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Millennials – the term used for the generation who are currently aged from their late teens to their mid-30s – seem more likely to put healthcare accounting higher on their agenda, compared with those aged over 35.

The 2016 Schroders Global Investor Study has revealed that in many cases, people who fall into that category are more likely to invest for their own future than their older counterparts are or were.

In particular, 17% of Millennials said they would consider investing specifically to cover healthcare and medical expenses either for their own treatment, or for a friend or relative.

This compares with just 7% of investors aged over 35, and is part of a corresponding trend across a wide range of investing intentions.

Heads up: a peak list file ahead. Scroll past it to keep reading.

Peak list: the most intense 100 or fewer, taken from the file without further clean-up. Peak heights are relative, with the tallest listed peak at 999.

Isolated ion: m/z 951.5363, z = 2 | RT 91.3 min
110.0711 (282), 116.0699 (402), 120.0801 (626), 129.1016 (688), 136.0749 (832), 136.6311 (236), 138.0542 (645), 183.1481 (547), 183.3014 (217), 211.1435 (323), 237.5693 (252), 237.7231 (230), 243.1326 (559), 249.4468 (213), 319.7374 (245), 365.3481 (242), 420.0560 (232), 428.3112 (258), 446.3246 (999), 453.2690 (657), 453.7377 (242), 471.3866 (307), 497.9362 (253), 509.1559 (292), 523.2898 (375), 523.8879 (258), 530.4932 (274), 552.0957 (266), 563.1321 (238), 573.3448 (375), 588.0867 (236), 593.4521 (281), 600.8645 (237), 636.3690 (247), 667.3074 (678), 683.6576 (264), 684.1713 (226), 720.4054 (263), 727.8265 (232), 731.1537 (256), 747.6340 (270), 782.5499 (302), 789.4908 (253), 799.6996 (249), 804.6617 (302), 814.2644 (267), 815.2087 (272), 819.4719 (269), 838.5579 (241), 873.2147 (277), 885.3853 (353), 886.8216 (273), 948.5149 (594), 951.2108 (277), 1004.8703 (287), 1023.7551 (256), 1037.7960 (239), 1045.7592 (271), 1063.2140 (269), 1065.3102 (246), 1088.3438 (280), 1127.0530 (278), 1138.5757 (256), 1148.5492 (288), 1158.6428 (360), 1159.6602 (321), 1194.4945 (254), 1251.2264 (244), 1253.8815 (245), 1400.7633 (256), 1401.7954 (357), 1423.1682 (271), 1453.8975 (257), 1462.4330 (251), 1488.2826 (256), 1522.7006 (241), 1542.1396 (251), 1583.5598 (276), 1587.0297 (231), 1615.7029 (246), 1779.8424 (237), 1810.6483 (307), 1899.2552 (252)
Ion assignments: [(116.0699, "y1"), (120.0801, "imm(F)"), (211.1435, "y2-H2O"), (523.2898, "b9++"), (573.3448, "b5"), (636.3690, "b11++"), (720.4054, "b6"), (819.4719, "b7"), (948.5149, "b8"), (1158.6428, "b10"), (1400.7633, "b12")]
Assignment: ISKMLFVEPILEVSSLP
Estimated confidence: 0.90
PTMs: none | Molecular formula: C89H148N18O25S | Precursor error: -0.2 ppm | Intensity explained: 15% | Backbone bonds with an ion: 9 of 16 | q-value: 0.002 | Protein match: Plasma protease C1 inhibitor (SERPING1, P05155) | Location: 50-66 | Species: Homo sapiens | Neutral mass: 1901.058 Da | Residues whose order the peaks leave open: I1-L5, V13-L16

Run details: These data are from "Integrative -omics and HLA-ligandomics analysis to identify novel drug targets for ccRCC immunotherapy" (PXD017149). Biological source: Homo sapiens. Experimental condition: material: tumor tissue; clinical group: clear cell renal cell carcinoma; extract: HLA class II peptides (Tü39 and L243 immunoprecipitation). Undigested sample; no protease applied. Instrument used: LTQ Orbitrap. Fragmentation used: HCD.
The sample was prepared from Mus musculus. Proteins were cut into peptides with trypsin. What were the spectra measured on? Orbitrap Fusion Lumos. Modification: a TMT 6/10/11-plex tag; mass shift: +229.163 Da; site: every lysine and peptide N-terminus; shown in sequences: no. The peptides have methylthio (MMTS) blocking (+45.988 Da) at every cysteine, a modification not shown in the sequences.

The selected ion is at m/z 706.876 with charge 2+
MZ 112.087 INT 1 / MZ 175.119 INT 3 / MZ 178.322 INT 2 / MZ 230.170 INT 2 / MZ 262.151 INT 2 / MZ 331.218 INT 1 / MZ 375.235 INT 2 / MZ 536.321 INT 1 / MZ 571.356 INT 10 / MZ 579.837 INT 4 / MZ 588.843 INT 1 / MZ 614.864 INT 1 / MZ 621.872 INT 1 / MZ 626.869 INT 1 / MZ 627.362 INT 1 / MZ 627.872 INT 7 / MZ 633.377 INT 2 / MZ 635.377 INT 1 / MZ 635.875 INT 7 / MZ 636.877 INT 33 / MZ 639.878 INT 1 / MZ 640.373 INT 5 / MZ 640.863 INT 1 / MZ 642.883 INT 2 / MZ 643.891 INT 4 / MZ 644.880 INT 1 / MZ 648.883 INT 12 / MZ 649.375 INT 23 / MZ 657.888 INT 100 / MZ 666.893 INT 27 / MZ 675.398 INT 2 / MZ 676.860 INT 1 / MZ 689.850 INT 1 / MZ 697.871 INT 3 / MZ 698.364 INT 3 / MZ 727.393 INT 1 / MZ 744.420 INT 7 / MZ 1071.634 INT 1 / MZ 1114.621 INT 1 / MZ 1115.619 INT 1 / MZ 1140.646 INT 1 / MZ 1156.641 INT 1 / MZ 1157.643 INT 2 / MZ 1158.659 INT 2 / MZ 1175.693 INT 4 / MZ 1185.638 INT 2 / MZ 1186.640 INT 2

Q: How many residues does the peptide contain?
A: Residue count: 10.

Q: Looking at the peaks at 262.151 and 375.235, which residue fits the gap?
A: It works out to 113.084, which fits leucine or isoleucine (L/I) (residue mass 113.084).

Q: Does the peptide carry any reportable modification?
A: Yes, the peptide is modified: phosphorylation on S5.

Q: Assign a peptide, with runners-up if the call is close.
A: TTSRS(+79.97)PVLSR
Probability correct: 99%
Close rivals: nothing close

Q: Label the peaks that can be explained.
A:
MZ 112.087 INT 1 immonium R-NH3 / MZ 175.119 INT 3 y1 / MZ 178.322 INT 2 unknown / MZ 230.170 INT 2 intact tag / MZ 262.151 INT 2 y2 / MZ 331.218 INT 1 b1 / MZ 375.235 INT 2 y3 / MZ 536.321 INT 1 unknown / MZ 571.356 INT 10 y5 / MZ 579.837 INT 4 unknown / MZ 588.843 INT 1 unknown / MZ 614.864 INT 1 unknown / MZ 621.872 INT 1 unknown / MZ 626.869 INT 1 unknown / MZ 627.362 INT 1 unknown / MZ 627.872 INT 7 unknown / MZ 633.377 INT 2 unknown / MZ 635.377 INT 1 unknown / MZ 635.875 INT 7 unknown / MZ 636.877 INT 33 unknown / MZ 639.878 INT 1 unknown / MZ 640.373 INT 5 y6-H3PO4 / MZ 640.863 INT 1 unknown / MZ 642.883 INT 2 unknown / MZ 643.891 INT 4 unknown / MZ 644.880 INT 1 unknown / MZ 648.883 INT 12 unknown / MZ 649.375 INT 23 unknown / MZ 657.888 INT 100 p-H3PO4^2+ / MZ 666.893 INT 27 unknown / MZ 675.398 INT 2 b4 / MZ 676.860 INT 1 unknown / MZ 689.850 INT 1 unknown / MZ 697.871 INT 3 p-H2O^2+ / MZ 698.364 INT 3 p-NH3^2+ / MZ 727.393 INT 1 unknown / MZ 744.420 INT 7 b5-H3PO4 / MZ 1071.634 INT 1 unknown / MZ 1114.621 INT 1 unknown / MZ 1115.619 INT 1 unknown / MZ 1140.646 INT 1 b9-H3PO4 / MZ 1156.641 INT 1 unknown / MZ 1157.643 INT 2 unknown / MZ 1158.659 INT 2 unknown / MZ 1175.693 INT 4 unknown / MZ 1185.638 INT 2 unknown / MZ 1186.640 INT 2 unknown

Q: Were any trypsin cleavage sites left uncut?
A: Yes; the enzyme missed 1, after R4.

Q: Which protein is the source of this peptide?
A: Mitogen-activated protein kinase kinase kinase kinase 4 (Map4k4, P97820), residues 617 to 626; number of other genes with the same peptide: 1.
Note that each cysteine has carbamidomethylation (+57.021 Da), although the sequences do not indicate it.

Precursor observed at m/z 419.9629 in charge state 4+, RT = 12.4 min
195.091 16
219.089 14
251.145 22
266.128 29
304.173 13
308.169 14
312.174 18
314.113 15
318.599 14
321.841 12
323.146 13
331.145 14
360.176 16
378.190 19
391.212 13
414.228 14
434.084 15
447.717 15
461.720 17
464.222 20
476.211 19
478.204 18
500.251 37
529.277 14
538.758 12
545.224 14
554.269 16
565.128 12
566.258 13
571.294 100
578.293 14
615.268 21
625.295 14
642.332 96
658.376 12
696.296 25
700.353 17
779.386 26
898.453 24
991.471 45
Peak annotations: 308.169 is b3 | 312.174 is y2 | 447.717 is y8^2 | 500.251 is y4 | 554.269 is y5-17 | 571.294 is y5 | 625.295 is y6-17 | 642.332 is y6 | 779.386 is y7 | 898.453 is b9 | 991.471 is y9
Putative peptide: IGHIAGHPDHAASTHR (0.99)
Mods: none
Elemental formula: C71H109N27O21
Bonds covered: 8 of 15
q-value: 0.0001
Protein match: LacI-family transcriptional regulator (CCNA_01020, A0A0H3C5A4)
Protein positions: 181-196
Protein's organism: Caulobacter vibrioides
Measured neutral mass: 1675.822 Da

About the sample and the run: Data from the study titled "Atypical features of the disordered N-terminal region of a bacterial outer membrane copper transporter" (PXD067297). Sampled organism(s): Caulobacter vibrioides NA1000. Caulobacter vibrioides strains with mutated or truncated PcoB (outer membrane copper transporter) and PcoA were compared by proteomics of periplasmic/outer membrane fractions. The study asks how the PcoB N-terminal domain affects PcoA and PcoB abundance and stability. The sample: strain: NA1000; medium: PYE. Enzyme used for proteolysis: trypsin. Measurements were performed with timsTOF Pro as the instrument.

Millennials also scored more highly on investing to provide a sole source of future income, to provide for dependants and relatives, to buy a home, to cover mortgage repayments or rent, to buy some other possession, or to support their career in some way.

James Rainbow, head of UK financial institutions and strategic accounts at Schroders, said: “It is very encouraging that Millennials are so engaged with their finances and that they are keen to learn more about investments.”

Interestingly however, they were only half as likely to put money into an actual pension product – just 30% of Millennials said they do so, compared with 60% of their older counterparts.

The figures seem to support recent evidence that practical considerations like private healthcare accounting are leading younger people to keep their funds out of being tied up in pensions.

But of course this leaves the risk of a diminished pension pot later in life – something our Manchester accountants can help people in all professions to take into account when structuring your finances over the short and long term alike.